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Learning Outcomes and Affective Factors of Blended Learning of English for Library Science

Learning Outcomes and Affective Factors of Blended Learning of English for Library Science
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Author(s): Chen Wentao (Zhejiang Yuexiu University of Foreign Languages, Shaoxing, China), Zhang Jinyu (Zhejiang Yuexiu University of Foreign Languages, Shaoxing, China) and Yu Zhonggen (School of Foreign Languages, Hohai University, Nanjing, China & Zhejiang Yuexiu University of Foreign Languages, Shaoxing, China & Post Doctoral Research Station of Psychology of Nanjing Normal University, Nanjing, China & Tongda College of Nanjing University of Posts and Telecommunications, Nanjing, China)
Copyright: 2016
Volume: 12
Issue: 3
Pages: 13
Source title: International Journal of Information and Communication Technology Education (IJICTE)
Editor(s)-in-Chief: Lawrence A. Tomei (Robert Morris University, USA) and David D. Carbonara (Duquesne University, USA)
DOI: 10.4018/IJICTE.2016070102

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Abstract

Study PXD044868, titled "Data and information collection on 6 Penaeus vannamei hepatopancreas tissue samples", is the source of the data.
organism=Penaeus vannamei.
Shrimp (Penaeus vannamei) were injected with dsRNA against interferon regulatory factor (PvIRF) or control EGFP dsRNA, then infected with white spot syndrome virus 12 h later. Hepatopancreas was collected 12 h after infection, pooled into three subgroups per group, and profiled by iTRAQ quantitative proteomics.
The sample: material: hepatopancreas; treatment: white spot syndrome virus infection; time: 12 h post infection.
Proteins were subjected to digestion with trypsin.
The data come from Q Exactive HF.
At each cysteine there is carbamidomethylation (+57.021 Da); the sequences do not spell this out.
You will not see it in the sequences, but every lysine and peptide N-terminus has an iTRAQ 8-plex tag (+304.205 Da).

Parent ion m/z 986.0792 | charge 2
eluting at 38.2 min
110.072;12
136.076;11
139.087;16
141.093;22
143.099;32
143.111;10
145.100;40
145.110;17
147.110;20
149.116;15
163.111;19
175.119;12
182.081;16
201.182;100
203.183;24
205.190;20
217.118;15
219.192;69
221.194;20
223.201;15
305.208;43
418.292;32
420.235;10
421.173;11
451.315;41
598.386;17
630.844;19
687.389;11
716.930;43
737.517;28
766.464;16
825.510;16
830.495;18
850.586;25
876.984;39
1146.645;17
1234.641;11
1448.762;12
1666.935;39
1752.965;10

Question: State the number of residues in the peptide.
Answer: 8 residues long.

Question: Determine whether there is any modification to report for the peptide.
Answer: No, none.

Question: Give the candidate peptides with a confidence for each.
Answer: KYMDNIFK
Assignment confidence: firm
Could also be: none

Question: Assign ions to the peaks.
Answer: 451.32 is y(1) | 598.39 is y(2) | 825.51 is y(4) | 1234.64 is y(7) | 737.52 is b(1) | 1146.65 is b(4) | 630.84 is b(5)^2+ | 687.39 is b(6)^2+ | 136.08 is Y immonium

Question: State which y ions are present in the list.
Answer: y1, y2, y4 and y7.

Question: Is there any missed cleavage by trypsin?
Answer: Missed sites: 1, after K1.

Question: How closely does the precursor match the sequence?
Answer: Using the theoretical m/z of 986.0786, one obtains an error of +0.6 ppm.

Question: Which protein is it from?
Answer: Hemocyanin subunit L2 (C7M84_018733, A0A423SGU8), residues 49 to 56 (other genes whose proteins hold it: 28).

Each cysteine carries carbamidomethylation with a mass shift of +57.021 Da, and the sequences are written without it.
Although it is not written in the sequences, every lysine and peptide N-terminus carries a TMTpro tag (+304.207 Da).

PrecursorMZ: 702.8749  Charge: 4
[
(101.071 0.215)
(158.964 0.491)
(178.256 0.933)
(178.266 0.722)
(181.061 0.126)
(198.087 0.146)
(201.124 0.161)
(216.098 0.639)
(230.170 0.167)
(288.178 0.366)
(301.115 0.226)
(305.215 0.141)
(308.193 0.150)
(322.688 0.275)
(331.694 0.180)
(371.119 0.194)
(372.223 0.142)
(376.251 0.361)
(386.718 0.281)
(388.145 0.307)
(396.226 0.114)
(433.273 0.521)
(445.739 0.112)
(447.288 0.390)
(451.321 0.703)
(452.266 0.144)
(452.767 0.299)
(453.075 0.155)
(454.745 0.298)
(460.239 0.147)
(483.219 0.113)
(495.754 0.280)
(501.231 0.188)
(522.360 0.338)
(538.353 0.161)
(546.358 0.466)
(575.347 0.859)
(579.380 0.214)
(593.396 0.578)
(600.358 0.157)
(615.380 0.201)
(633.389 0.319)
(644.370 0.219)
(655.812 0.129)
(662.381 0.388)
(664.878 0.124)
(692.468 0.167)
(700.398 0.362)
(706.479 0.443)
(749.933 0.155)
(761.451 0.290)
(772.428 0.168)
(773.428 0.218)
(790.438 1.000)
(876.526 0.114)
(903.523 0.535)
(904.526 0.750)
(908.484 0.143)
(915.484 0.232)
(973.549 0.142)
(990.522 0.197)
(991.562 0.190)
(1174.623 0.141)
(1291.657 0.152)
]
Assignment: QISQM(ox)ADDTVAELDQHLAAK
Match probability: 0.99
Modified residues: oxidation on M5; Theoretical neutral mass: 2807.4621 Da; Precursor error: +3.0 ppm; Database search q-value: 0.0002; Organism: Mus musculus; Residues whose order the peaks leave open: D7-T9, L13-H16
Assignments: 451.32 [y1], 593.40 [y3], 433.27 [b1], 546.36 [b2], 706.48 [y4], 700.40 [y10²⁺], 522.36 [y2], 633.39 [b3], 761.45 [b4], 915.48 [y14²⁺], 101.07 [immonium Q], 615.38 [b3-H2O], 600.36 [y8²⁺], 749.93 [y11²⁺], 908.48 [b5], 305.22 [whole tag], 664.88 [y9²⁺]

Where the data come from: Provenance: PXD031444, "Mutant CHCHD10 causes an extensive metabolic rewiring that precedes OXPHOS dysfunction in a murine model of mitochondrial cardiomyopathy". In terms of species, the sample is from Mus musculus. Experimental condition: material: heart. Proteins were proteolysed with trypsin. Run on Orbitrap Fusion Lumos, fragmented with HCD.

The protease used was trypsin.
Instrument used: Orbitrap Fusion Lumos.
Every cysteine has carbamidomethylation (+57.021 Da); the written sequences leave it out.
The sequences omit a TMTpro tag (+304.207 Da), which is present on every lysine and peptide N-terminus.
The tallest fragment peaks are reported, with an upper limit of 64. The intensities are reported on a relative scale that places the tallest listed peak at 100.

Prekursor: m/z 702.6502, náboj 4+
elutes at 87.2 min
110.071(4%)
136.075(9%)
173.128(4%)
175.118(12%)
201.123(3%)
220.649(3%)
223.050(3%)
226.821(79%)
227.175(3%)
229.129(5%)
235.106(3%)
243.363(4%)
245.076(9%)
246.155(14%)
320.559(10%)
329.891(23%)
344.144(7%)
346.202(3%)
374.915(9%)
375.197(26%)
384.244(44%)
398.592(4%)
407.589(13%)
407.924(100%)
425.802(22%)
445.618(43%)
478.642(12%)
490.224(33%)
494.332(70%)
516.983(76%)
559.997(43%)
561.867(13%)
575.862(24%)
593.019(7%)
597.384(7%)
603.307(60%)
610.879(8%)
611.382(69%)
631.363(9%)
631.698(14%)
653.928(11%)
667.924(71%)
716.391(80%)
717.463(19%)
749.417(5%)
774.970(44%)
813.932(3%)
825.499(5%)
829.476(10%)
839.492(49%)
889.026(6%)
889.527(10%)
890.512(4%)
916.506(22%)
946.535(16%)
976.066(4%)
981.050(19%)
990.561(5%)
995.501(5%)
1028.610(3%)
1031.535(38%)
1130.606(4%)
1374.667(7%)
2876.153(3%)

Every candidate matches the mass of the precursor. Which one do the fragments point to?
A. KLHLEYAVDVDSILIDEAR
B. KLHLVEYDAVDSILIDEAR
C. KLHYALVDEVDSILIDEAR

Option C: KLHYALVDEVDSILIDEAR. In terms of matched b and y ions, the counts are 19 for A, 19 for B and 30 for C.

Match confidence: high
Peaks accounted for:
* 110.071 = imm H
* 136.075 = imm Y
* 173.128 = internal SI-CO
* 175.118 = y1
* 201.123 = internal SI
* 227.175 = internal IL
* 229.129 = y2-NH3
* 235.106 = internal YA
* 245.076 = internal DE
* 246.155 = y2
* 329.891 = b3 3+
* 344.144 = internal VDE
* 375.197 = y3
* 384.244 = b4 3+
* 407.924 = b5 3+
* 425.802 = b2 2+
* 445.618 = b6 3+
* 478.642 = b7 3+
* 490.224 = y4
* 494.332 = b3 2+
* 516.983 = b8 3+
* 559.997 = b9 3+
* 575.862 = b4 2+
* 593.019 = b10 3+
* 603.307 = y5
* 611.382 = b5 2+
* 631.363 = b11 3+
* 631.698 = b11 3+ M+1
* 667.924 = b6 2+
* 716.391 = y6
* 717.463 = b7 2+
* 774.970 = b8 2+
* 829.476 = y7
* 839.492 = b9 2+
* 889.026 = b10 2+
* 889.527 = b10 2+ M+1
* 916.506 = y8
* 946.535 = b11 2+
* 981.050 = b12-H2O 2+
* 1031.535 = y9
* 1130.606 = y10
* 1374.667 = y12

English for Library Science is an essential course for students to command comprehensive scope of library knowledge. This study aims to compare the learning outcomes, gender differences and affective factors in the environments of blended and traditional learning. Around one thousand participants from one university were randomly selected to answer questions in questionnaires. It was found that (1) The pass rates under blended learning increased compared with traditional multimedia learning and the dropout rates under blended learning decreased compared with multimedia learning; (2) males and females did not show any significant differences in learning outcomes; (3) affective factors under blended learning were significantly more favorable than those under multimedia learning; (4) under the blended learning model, male motivation was significantly higher than female; male attitude was significantly more favorable than female; males held higher self-esteem than females. However, male anxiety was significantly less than female. Reasons for the findings, as well as future research direction, were also explored.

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